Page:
Understanding Blockchain and its Features

 

Leave blockchain aside. Let’s talk about the internet or world wide web, where we consume a lot of stuff, live here, make relations, do transactions, buy products, gets info and news, hence do everything. The Internet has closer the world than ever before.

And I am sure that at least once in a life, you have also gone through Wikipedia, an advanced form of a traditional encyclopedia, where decentralized Wikipedians post information to build the community. Rather than centralized or limited contributors, anyone can add information here that then freely available to anyone. And it also enables you to view the history of edits that have been made any time. 

So, when you already familiar with all such mechanism and technology, then what’s hard for you to learn about what is actually blockchain?

Unlike the word blockchain, it consists of several blocks that are linked together with chain using cryptography. This technology works on the democratic principle, which means that no one can add or delete or edit any information without the consensus of others and as soon as the block gets on the blockchain it becomes publicly available. Everyone can see it – even you.

Why Blockchain?

You may say that a blockchain is an advanced form of internet or some sort of Wikipedia with advanced features that brings all together more closely, relevantly and transparently. It is a decentralized platform that distributes the data all over the network without any centralized database. This ingenious technology promotes secure data storage, integration through distributed ledgers ensuring transparency and security against data tampering. 

Here are key-features of blockchain technology: 

Decentralized: 

Before blockchain evolution, our entire computerized system was centralized or controlled by a single entity. However, blockchain is a decentralized network, where anyone can add information here – similar in the case of Wikipedia. Here the control is shared by multiple independent identities.

Distributed Ledger:

However, blockchain is also a distributed ledger where data is not stored at a single physical place instead of distributed across various P2P networks. Or we can say that its parts exist in different locations, i.e., not a single server, PC or a device.

Transparent and Immutable:

Each block in the blockchain is connected to one preceding and one successive block in a tamperproof chain. Once the data is added in the blockchain it becomes permanent, not alterable or removeable. No one has access to remove data from the blockchain, and if a change occurs, a complete history of previous versions remain available. It also prevents duplication or forgery and data theft.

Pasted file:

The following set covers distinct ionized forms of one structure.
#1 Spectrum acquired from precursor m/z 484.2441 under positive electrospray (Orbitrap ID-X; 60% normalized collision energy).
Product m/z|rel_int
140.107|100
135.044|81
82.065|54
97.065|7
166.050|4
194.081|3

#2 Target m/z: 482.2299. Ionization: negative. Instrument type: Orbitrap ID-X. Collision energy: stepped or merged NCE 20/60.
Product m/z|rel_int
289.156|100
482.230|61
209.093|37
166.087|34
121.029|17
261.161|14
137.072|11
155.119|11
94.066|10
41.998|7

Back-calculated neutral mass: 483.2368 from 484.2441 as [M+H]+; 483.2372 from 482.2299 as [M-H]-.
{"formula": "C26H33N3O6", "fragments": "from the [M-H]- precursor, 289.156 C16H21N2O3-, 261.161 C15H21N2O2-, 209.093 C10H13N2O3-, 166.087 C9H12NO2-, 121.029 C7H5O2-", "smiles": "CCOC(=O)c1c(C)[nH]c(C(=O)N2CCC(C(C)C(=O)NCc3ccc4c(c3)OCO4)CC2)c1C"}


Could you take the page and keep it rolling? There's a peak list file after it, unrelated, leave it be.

So, all these features of blockchain can address the transparency, security, and data issues that our financial, administrative, health, education, and other sectors are facing.

To know more about blockchain technology, its implementation and market scoop, keep visiting blockchain expert solutions.

BES_Identity Management with ERC 1484

 

Since this image was published in 1993 NewYorker, a new quest for managing identities have started. Since then, there have been a number of efforts carried out in order to know who we’re interacting with on the internet. Blockchain as well has introduced another layer of anonymity to the users using it. All we know about our BitCoin trader is his address. Although efforts are being done to identify the authenticity and identity of the blockchain users through KYC and other techniques, the struggle stills seem constant. There are platforms like Sovrin, uPort, and blockstack who have tried to solve the identity management issues by customizing the smart contracts so as to solve the issue. Meanwhile, there are some actors like the “Hydrogen Team” who are looking at it by creating standard protocols for identity in the public blockchain like ethereum.

 

The same team who were the founders of the ERC-725 alliance have now started to think of identity at an aggregate level. It is simply a protocol for aggregating digital identity information that’s broadly interoperable with existing, proposed, and hypothetical future digital identity standards. Companies stated above are all working on identity-related projects on Ethereum. Unfortunately, there hasn’t been broad consensus around which specific identity framework to use, and as a result, each is pursuing slightly different and potentially incompatible approaches. If they all leveraged a common protocol like ERC-1484 that’s flexible enough to incorporate the specific functionality required for each of their services, yet general enough to be interoperable, their identity products would be that much better. ERC-1484 can be thought of like a wallet — the individual credit cards and IDs can be from any of the other companies and standards, such as Civic, uPort, Sovrin, or even Hydrogen.

It differs from ERC-725 (Key/Claim-Based Identity), ERC-1056 (Lightweight Delegated Identity), and other proposals in that it is meant to function one level below these frameworks, as an aggregator. ERC-1484 identities essentially consist of collections of addresses that are permissioned to ensure that

  1. Users have ultimate control over their identity
  2. Users can offload some tedious identity management tasks to identity providers
  3. Users/user-selected identity providers have complete control over which applications they want to link to their identity.

ERC-1484 has no doubt started an all-new way of thinking about managing identities. Let’s wait and see how many are willing to adopt it and what sort of new improvements will be brought to it.